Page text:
Dear Mr. Lincoln …


The great majority of those who wrote to Lincoln wanted something: autographs, photographs, jobs, interviews, portrait sittings, locks of hair, government business. A political supporter asked Lincoln to send him new footwear because “Yesterday I worked for you all day, and wore out my boots.” James Buchanan wrote to see if his successor had found a history of France he had left behind in the library of the Executive Mansion. A group of Indiana officers who had survived Antietam and Fredericksburg asked that their wives be allowed to visit them before they went into battle again: “And we promise you sir, that we will not fight the less courageously because we have lately seen them. We will not falter on the day when it ‘rains lead and iron’ because the kisses of our wives are still warm upon our lips, instead of 20 months old.”

Squabbling officers demanded that Lincoln intervene in their quarrels. With Maj. Gen. David Hunter, who had declared himself “mortified, humiliated, insulted and disgraced” because he had been given a small command in Kansas when mere brigadiers were leading larger armies elsewhere, Lincoln was characteristically patient: “I…am sincerely your friend; and if, as such, I dare to make a suggestion, I would say you are adopting the best possible way to ruin yourself. ‘Act well your part, there all the honor lies.’ He who does something at the head of one Regiment, will eclipse him who does nothing at the head of a hundred.”

Most dispiriting, perhaps, were the wheedling letters from his own relatives. “Astonishingly,” Holzer writes, “not a single surviving letter from any member of the extended Lincoln or Todd families ever brought an unencumbered greeting, a birthday or holiday salutation … even a straightforward wish for the President’s health or success.”

The haughty Todds were especially demanding. Though most were Democrats who had refused to vote for Lincoln (some even supported the Confederacy), they all seemed to think themselves entitled to special treatment from their kinsman in the White House. When Lincoln delicately turned down a request from one of his wife’s cousins to become postmistress of Springfield, she wrote back that if the actual job could not be given to her, just the “benefits” would do. A brother-in-law who sold dry goods begged the President for insider information—“a little notice or a hint that things was likely to be brought to a close in our troubles”—so that he wouldn’t be left with too much war-related inventory on his shelves when the shooting stopped. Lincoln did not reply, but he did appoint one of his wife’s cousins brigadier general of volunteers, and he made another brother-in-law commissary of subsistence at Springfield, then had to transfer him hastily to Chicago when rumors of personal profiteering threatened a scandal.

His in-laws may not have voted for him, but they all seemed to think they deserved jobs—or at least salaries.

Abraham Lincoln was a deeply passionate man who had disciplined himself to be dispassionate when making judgments; once, handed an intemperate letter from an old ally who had grown angry at him, he stuffed it back into its envelope, then scribbled on the back, “I understand my friend … is ill-natured—therefore I do not read his letter.”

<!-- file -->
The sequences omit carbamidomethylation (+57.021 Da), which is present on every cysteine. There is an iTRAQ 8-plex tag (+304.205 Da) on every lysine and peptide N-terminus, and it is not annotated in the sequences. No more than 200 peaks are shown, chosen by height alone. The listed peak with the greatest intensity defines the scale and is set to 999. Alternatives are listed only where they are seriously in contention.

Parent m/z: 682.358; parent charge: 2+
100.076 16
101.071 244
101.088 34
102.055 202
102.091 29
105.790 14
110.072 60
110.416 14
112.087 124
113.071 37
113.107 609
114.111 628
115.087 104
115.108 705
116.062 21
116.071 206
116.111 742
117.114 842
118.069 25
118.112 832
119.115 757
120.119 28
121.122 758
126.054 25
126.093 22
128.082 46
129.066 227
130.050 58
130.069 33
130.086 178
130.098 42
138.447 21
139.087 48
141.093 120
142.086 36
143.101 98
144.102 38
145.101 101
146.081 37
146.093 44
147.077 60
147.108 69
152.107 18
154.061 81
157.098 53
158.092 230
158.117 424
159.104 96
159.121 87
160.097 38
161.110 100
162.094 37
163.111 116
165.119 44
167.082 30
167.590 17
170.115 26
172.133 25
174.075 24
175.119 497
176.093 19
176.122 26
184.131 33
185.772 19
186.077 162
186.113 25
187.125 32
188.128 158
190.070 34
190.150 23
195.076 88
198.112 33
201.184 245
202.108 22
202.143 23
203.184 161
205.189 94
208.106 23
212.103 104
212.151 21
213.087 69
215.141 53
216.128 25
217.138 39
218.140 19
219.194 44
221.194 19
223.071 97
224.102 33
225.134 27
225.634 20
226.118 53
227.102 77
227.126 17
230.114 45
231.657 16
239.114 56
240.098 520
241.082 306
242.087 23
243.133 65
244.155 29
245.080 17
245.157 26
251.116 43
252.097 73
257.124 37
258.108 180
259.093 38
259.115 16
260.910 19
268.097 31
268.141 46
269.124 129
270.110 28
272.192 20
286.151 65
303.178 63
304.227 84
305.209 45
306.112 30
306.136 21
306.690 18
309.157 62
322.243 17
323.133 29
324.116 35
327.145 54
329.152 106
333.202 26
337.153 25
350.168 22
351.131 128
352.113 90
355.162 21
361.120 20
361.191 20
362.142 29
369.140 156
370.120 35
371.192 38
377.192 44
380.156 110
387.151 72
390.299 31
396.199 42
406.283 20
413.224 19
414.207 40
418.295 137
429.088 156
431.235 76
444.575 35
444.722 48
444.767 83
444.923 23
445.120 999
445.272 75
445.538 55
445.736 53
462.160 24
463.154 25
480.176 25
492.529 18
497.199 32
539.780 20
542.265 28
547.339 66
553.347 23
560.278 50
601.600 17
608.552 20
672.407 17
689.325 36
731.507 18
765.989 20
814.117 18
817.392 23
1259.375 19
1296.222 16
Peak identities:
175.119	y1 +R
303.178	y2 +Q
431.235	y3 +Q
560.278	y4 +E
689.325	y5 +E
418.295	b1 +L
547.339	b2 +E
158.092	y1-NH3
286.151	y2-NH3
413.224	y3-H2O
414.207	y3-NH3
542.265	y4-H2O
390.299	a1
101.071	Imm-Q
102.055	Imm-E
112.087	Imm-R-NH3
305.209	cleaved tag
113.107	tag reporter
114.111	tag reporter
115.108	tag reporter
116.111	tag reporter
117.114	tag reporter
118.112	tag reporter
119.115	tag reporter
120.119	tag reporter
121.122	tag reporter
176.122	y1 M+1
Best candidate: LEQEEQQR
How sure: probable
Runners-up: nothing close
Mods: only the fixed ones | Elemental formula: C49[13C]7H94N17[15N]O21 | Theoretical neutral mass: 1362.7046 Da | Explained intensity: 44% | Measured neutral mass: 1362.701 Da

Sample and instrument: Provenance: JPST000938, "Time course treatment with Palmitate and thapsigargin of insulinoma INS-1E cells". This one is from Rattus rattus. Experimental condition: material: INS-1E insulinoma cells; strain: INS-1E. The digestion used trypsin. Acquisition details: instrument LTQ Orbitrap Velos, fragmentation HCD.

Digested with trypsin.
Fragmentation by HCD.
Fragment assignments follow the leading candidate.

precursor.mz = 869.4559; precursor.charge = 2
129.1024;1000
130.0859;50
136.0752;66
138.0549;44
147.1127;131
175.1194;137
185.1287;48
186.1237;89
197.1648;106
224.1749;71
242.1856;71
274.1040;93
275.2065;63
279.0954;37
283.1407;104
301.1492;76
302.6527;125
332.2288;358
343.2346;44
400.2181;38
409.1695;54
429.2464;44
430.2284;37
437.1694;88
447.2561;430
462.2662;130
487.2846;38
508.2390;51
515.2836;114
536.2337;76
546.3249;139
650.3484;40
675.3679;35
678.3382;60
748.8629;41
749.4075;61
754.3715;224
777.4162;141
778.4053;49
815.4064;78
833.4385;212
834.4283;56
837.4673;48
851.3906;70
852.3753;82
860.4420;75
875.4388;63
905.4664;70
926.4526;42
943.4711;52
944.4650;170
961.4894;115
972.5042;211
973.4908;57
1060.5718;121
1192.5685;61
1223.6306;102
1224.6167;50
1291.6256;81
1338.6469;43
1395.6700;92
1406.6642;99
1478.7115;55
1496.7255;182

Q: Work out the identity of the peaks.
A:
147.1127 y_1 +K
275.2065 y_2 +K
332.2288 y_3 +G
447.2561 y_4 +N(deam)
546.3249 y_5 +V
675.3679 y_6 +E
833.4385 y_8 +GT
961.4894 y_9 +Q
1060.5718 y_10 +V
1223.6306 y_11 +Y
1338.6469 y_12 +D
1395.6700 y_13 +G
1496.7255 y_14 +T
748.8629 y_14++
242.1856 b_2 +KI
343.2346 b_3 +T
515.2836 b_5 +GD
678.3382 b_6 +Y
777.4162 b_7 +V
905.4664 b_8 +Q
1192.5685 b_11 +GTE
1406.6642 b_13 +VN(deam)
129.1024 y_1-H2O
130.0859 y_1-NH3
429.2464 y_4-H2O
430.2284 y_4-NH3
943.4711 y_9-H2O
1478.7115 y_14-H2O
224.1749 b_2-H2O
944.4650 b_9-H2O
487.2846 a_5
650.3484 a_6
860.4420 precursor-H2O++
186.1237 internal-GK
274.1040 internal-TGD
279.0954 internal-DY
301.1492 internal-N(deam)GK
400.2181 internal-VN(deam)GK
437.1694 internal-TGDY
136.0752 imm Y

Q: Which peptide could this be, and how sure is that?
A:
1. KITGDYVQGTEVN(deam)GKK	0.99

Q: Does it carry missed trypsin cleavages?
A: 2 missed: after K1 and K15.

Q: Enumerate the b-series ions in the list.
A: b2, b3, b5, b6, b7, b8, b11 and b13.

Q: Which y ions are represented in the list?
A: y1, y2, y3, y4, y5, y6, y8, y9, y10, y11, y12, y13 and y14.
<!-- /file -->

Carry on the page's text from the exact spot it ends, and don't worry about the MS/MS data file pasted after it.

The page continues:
No President had a thicker skin, perhaps because no President ever had a surer sense of his own place in history or a better built-in gauge of what ultimately mattered and what did not. When an actor named James Hackett sent him a copy of a book he had written on Shakespeare, Lincoln somehow found the time to write a thank-you note in which he dared venture his opinions about the playwright. He said that he had read several plays — Lear, Richard HI, Henry VIII, Hamlet , and Macbeth —“perhaps as frequently as any unprofessional reader” and added, “Unlike you gentlemen of the profession, I think the soliloquy in Hamlet commencing, ‘O, my offense is rank’ surpasses that commencing, ‘To be, or not to be.’”

Puffed up to have a presidential letter of his very own, the actor immediately had it reprinted beneath the proud heading “A Letter from President Lincoln to Mr. Hackett.… Printed not for publication but for private distribution only, and its convenient perusal by personal friends.” Not surprisingly one of those personal friends gave it to a newspaper, and Democratic editorialists then had a fine time mocking the Rail-splitter’s pretensions as a theater critic. An embarrassed Hackett then wrote the President again, apologizing for having allowed their private correspondence to become public.

“Give yourself no uneasiness,” Lincoln replied. “My note to you I certainly did not expect to see in print; yet I have not been much shocked by the newspaper comments upon it. Those comments constitute a fair specimen of what has occurred to me through life. I have endured a great deal of ridicule without much malice, and have received a great deal of kindness, not quite free from ridicule. I am used to it.”